I have worked as a NP for 13 years. The last 4 of those years I owned my own house calls practice. Unfortunately, I closed that practice in December due to excessive costs of running the business in relation to Medicare reimbursements. A major cost for me was paying a monthly fee for a collaborating physician. I am very happy that we are in the process of reducing this barrier to practice, but as many know we still have a ways to go.
I ask the boards to consider the inconvenience and expense (time and/or money) in chasing down former physician employers to sign a permission slip to allow experienced NPs to practice without a collaborative agreement. And to that, what are the requirements for the physician? Is it possible a physician would chose to not sign, not because the NP is incompetent, but that they don't want the liability of "vouching" for the NP. What exactly would the board ask the physician to attest to? Is it a simple yes/no and signature? What, if any, are the implications of the signing physician in the event the NP does violate standards of the profession? One would not think this would be fair or reasonable. However, the concern of some physicians is that it would imply liability for the NP just as many fear collaborating with NPs for the same reason (even though the law states otherwise).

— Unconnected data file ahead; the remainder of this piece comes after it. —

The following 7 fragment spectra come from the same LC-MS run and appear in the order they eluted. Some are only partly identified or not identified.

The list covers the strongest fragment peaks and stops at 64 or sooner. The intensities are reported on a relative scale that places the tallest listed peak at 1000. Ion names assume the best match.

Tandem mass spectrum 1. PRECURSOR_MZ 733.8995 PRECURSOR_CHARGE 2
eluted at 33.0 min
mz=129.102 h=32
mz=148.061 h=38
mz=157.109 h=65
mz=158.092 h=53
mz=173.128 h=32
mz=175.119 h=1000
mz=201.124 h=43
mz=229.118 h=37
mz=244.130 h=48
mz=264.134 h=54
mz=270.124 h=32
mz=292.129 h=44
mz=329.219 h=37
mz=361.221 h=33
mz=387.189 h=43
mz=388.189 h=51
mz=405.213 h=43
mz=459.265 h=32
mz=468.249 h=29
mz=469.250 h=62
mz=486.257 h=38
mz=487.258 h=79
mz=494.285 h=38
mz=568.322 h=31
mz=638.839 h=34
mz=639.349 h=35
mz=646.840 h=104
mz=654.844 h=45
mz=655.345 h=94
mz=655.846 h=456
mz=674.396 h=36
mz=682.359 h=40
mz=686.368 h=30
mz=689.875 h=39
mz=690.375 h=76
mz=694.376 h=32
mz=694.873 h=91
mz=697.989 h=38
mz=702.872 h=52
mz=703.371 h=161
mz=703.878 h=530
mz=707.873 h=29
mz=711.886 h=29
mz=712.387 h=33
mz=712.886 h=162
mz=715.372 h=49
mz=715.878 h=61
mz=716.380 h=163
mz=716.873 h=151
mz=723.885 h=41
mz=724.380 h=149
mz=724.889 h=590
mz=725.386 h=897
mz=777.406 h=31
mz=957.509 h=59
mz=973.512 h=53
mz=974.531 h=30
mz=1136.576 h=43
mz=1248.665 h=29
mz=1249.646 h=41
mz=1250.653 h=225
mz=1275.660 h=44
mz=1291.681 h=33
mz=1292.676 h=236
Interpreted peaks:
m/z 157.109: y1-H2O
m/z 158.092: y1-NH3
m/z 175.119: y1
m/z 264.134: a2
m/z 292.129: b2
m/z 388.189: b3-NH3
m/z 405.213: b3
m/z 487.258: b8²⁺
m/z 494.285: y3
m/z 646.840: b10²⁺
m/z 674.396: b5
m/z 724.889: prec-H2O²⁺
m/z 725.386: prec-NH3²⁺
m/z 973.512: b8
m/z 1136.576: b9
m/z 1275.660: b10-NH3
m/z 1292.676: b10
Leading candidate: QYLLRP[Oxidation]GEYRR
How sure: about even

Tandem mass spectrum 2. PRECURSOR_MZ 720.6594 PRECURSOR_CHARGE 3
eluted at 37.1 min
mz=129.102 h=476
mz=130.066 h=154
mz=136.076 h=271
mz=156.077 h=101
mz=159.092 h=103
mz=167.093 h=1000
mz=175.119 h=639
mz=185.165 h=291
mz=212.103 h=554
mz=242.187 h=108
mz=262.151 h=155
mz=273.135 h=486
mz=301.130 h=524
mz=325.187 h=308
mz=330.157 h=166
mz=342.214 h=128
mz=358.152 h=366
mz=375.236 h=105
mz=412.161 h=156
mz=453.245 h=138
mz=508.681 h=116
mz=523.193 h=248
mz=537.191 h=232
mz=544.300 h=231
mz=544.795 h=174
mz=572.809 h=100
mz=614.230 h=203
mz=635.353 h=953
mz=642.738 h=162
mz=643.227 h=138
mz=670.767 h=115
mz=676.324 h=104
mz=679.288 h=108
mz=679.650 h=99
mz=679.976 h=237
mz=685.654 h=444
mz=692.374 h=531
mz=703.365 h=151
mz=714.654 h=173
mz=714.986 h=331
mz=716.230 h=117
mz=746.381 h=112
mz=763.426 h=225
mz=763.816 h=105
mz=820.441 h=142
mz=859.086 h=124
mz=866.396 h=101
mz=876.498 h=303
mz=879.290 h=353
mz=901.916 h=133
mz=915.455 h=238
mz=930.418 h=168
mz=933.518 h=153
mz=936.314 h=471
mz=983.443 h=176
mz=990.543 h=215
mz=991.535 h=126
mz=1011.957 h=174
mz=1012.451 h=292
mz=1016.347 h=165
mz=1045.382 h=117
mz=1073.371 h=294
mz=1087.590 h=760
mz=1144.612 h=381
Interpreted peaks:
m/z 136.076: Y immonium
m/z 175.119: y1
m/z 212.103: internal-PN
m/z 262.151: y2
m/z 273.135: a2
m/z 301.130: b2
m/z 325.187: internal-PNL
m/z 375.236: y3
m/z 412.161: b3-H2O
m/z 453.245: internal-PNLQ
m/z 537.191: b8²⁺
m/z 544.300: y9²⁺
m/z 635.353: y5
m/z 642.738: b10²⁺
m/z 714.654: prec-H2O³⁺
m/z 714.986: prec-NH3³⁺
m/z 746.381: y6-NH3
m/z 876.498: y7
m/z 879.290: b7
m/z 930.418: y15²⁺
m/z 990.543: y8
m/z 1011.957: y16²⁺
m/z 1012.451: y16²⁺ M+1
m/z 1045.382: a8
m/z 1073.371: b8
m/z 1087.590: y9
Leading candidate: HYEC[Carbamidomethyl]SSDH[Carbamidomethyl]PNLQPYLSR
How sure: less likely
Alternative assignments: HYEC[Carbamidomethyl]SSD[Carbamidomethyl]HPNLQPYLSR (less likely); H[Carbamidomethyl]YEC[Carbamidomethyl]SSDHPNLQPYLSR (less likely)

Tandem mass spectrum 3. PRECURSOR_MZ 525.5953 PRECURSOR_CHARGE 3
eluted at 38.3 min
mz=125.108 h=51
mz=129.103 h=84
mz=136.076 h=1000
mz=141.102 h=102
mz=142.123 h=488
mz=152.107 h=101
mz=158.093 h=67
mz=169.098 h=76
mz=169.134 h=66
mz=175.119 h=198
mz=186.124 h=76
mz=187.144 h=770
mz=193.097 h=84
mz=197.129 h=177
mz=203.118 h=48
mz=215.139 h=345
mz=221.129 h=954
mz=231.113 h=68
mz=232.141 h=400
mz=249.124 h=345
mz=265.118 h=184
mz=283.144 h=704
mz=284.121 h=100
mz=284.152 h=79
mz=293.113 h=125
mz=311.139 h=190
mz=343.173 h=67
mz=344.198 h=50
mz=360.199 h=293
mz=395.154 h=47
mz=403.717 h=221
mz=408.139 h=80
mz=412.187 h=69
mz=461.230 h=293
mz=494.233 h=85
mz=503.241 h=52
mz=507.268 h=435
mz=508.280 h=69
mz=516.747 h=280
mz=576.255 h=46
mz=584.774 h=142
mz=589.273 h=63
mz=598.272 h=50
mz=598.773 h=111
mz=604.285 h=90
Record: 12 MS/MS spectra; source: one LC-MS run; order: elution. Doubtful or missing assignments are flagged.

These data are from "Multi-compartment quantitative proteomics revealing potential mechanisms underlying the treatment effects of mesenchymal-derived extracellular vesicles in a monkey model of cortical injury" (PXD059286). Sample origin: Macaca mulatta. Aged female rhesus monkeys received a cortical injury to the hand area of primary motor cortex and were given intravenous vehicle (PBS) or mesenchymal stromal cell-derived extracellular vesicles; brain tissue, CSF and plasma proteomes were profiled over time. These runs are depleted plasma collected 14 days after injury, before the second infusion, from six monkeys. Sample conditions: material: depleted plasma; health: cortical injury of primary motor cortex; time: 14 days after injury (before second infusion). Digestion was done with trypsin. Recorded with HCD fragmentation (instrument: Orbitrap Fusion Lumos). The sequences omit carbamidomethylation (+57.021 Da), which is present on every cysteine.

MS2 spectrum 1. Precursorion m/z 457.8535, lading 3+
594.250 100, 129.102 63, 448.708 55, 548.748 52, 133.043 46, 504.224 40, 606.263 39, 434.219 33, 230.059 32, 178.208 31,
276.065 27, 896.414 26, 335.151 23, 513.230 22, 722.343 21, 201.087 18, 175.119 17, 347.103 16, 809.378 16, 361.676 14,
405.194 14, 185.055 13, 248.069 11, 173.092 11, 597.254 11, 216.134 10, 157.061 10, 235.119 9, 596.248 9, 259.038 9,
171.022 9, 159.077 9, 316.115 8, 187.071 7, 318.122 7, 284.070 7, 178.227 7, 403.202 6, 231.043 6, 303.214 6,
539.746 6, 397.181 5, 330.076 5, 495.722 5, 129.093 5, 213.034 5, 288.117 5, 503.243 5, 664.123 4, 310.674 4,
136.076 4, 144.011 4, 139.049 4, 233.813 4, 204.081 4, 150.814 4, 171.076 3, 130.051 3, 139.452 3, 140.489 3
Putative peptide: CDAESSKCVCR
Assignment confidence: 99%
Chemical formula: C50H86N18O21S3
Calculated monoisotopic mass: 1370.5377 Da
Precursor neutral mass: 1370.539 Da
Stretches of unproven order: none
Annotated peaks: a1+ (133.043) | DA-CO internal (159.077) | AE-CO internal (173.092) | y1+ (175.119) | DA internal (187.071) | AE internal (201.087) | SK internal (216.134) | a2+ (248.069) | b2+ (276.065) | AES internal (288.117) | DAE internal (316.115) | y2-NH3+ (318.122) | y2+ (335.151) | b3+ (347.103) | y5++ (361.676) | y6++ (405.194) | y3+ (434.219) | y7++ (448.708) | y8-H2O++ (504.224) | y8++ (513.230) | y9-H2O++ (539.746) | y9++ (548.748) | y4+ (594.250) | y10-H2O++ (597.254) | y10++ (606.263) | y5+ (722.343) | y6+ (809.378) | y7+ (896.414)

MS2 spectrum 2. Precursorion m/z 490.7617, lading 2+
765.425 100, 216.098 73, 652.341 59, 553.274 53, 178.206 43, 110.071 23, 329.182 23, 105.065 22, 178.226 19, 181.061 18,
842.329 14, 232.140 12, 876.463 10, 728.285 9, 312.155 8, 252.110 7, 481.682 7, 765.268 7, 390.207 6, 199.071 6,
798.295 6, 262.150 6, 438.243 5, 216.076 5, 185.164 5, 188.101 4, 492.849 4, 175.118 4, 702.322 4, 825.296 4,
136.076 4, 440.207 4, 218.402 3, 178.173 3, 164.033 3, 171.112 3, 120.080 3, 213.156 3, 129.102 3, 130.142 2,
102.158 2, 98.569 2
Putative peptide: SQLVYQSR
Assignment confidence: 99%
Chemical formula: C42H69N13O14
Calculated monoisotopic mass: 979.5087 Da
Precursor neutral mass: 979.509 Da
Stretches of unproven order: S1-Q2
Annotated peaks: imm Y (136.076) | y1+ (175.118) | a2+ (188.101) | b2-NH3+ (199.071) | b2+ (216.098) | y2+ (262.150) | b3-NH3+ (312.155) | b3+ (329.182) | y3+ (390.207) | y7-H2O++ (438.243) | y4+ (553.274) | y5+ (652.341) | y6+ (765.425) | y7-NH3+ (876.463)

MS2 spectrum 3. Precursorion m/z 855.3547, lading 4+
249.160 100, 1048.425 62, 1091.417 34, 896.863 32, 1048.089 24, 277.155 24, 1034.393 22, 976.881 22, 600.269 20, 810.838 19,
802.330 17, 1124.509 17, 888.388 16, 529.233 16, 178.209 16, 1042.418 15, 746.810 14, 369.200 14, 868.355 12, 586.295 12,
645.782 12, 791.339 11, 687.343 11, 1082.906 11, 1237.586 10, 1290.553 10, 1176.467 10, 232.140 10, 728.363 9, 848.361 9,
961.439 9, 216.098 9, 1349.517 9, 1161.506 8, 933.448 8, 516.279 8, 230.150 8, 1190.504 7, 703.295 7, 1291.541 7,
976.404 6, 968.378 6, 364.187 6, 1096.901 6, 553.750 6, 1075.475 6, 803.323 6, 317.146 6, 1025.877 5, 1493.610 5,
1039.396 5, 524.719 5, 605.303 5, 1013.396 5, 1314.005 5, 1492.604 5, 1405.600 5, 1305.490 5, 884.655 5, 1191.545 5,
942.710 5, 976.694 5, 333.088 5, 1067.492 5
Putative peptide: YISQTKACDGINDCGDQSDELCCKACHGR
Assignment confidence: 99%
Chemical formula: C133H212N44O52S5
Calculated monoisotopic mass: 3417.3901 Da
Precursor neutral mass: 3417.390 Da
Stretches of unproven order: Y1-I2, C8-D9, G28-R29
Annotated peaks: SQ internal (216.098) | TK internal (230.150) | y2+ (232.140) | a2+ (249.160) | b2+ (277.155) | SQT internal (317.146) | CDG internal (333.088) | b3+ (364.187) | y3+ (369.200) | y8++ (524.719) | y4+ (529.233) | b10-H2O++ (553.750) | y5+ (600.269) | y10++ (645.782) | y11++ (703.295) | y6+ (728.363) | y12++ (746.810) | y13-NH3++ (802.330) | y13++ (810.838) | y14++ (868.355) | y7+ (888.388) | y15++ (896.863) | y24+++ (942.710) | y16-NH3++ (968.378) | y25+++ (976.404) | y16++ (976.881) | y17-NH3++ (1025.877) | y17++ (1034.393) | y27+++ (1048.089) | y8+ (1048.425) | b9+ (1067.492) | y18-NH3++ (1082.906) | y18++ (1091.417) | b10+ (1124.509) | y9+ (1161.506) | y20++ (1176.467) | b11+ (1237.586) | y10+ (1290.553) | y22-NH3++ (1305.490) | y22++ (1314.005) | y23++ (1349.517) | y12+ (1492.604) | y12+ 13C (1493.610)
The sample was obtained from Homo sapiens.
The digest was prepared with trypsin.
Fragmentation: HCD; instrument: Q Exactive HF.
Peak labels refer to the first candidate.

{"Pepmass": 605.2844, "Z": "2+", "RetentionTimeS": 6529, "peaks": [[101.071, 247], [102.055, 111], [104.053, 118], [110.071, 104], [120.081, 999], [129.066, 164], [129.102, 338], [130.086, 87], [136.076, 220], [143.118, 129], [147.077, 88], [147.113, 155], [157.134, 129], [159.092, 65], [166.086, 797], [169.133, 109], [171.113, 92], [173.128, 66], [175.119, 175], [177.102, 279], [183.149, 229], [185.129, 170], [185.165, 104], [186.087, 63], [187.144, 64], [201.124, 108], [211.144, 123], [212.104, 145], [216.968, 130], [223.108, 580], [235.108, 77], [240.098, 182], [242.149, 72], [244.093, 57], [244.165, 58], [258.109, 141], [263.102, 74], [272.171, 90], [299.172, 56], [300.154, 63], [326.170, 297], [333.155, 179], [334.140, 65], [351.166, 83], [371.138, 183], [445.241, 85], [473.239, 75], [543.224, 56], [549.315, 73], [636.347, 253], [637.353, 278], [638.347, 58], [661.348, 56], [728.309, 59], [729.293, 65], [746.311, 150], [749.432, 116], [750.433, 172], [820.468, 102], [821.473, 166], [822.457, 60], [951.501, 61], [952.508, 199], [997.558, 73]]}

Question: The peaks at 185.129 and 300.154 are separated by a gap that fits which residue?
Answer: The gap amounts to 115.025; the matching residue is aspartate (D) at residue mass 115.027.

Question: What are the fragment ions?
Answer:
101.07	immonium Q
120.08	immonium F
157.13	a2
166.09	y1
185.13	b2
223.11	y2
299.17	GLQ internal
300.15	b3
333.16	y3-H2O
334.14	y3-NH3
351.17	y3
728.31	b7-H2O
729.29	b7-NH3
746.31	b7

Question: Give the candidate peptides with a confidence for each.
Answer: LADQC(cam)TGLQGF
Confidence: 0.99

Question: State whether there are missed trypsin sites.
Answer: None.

As another NP stated in comments earlier, the NP is the only person who should have to attest to their 5 years of experience. If the board has reason to believe (or a complaint is filed) that a NP has falsified that attestation then a formal review/investigation would be appropriate and a better use of time and money for the joint boards.
I thank you for the opportunity to comment on this issue. Please consider keeping this process as basic and paperless as possible.
Jennifer Fellman DNP, FNP-C